Let me take a step back to clarify anemic vs. rich domain models if you’re not familiar with DDD principles. Everybody has different definitions of Domain driven design. For the purpose of this article, DDD is a way to map code to real world concepts. Important principles in DDD include the creation of Domain models, that is, a class (usually) that uniquely defines a real-world concept. Below, I go into two important variations to these domain models.

Anemic domain models

Anemic domain models are objects without any business logic associated with their definitions. They are usually represented in TypeScript by a single interface, known as a Data Transfer Object (DTO). The interface describes the shape of the JavaScript object, using TypeScript type-checking we can ensure proper usage. This interface is not connected to any other model and has little-to-no methods for business logic. It certainly does not have its own state transitions. Here is a typical example in TypeScript:

export interface MyPetShopDTO {
   readonly id: number;
   readonly storeName: string;
   readonly pets: MyPetDTO[];
}

This is perfect, it would work with Redux and React as is. However, it does not have any business logic. What happens if you want to update this model’s name in a typical React+Redux application?

To propagate your changes to your Redux store, you’d have to:

  • Create a Redux selector to get this model in your components
  • Add an event listener to an input in a component
  • Dispatch an event to Redux to update this name in their state
  • Catch that event in Redux using a Slice action
  • Find the entity in our Redux state, usually by using an entity ID
  • Recreate an object for the entities (using spread operators) in our state, otherwise Redux doesn’t let React re-render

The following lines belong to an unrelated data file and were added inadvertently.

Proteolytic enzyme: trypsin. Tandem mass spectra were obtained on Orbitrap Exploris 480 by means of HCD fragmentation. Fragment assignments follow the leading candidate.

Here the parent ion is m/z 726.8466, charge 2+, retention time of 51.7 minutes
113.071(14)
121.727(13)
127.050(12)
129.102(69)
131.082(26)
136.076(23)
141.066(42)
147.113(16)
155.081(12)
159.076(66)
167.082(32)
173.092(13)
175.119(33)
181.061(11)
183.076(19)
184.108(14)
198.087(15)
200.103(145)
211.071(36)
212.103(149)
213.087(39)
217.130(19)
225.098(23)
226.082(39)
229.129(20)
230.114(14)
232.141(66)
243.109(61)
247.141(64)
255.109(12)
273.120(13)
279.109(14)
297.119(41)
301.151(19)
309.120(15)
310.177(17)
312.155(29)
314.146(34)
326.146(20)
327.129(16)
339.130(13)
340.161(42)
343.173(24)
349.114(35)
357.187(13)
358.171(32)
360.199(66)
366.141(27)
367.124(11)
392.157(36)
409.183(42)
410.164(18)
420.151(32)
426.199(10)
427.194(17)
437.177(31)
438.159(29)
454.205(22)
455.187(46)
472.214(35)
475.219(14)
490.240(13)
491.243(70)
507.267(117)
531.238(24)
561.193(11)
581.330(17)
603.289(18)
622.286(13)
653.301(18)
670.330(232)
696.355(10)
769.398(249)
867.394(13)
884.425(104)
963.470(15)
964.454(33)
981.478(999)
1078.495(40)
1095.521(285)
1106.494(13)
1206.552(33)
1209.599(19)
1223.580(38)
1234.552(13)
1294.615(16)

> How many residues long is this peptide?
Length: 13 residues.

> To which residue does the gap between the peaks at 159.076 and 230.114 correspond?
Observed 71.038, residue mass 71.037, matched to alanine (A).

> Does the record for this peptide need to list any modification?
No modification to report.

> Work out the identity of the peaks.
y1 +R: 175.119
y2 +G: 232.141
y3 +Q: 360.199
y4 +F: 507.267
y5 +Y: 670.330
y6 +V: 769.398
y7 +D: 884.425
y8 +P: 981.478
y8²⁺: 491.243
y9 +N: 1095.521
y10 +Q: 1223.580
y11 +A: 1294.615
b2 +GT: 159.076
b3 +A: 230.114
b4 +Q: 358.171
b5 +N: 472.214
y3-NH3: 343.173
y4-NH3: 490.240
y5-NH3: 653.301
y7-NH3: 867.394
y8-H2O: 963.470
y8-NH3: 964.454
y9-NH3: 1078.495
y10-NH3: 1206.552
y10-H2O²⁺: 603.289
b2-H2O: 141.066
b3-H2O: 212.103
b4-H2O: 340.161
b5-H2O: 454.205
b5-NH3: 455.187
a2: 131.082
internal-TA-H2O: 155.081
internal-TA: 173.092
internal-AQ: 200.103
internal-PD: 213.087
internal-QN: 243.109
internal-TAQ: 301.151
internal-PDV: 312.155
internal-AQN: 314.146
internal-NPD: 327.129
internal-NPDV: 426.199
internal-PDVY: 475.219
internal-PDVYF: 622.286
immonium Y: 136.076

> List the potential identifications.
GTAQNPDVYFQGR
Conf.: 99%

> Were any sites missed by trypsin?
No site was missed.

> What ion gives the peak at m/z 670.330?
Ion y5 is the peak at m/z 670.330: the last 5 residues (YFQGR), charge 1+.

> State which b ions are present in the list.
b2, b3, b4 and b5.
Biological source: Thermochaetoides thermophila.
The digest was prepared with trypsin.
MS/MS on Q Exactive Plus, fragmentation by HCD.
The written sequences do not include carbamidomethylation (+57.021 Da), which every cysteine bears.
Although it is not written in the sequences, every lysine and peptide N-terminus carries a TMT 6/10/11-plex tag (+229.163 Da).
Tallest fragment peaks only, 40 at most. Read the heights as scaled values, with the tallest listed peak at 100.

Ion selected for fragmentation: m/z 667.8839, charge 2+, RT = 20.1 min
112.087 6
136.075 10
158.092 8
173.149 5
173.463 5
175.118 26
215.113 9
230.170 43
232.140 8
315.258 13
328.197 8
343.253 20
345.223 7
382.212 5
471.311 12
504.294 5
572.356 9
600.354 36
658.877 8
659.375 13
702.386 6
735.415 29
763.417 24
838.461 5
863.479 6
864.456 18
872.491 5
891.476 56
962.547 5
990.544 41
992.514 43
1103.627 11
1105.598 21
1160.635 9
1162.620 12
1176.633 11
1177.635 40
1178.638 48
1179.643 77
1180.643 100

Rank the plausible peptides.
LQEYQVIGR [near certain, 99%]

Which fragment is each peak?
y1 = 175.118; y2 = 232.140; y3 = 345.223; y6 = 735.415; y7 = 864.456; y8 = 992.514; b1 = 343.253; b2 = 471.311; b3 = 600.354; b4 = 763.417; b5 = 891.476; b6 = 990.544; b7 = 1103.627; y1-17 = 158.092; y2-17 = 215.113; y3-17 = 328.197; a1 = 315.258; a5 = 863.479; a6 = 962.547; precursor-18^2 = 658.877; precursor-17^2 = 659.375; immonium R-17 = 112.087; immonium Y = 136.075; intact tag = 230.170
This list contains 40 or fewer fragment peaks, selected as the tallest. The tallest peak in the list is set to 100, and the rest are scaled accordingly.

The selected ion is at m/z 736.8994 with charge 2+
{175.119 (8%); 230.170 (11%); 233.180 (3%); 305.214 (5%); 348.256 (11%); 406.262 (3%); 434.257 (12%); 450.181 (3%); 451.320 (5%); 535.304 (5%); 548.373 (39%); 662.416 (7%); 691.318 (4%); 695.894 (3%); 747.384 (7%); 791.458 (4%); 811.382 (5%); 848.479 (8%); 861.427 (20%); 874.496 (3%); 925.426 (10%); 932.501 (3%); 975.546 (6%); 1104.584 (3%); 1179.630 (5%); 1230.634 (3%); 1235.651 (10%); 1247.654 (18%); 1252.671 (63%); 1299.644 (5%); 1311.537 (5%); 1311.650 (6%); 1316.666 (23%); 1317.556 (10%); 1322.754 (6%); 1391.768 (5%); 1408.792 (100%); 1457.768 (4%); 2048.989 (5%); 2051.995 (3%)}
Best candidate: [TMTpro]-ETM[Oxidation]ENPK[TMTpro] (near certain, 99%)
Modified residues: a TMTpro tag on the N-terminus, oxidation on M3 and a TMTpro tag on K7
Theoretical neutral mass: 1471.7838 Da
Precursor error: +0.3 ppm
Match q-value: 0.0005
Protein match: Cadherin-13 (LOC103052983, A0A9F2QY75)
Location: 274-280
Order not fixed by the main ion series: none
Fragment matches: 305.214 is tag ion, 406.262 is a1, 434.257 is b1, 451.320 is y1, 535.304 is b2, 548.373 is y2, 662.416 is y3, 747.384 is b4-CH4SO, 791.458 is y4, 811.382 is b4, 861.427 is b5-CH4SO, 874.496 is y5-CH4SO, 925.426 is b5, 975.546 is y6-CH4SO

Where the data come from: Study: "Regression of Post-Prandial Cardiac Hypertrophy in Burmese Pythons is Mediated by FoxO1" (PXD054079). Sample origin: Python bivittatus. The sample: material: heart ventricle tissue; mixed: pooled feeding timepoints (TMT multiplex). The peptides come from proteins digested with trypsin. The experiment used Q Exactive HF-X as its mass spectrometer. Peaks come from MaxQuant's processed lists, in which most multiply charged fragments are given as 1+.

• React re-renders the entire tree, passing through the React reconciliation to know which props have changed and which component to update.
  • If a prop changes, re-render all the children all the way down to your component. No matter if this name is used in a tiny part of your application.

Sounds like a pain to write. In this case, all of that work, for a basic example of a name change. Let’s compare this to how you would typically assign a variable change in regular JavaScript without a framework.

myPetShop.storeName = 'Montreal Pets'

A typical React+Redux application requires 8+ steps to accomplish something that JavaScript does in a single step. Not only that, but requires developers to be aware of all the steps mentioned above. Due to the high complexity of the steps above, the software industry often creates copy-pastable boilerplate of the entire Redux hierarchy. Developers can then copy-paste the snippets they need to make the code run. They don't stop to analyze the complete code flow, through these third party libraries. Without understanding the complete flow, how can we expect developers to write unit tests? Especially when doing trivial things like changing a pet's name. In React+Redux this would require nearly 15 lines of code in a unittest's beforeEach clause? And that is, without any business logic tested yet. It feels like we are drowning in framework lingo that has been building up overtime without taking a step back and thinking about what we are even doing in the first place.

Anemic domain models - Business logic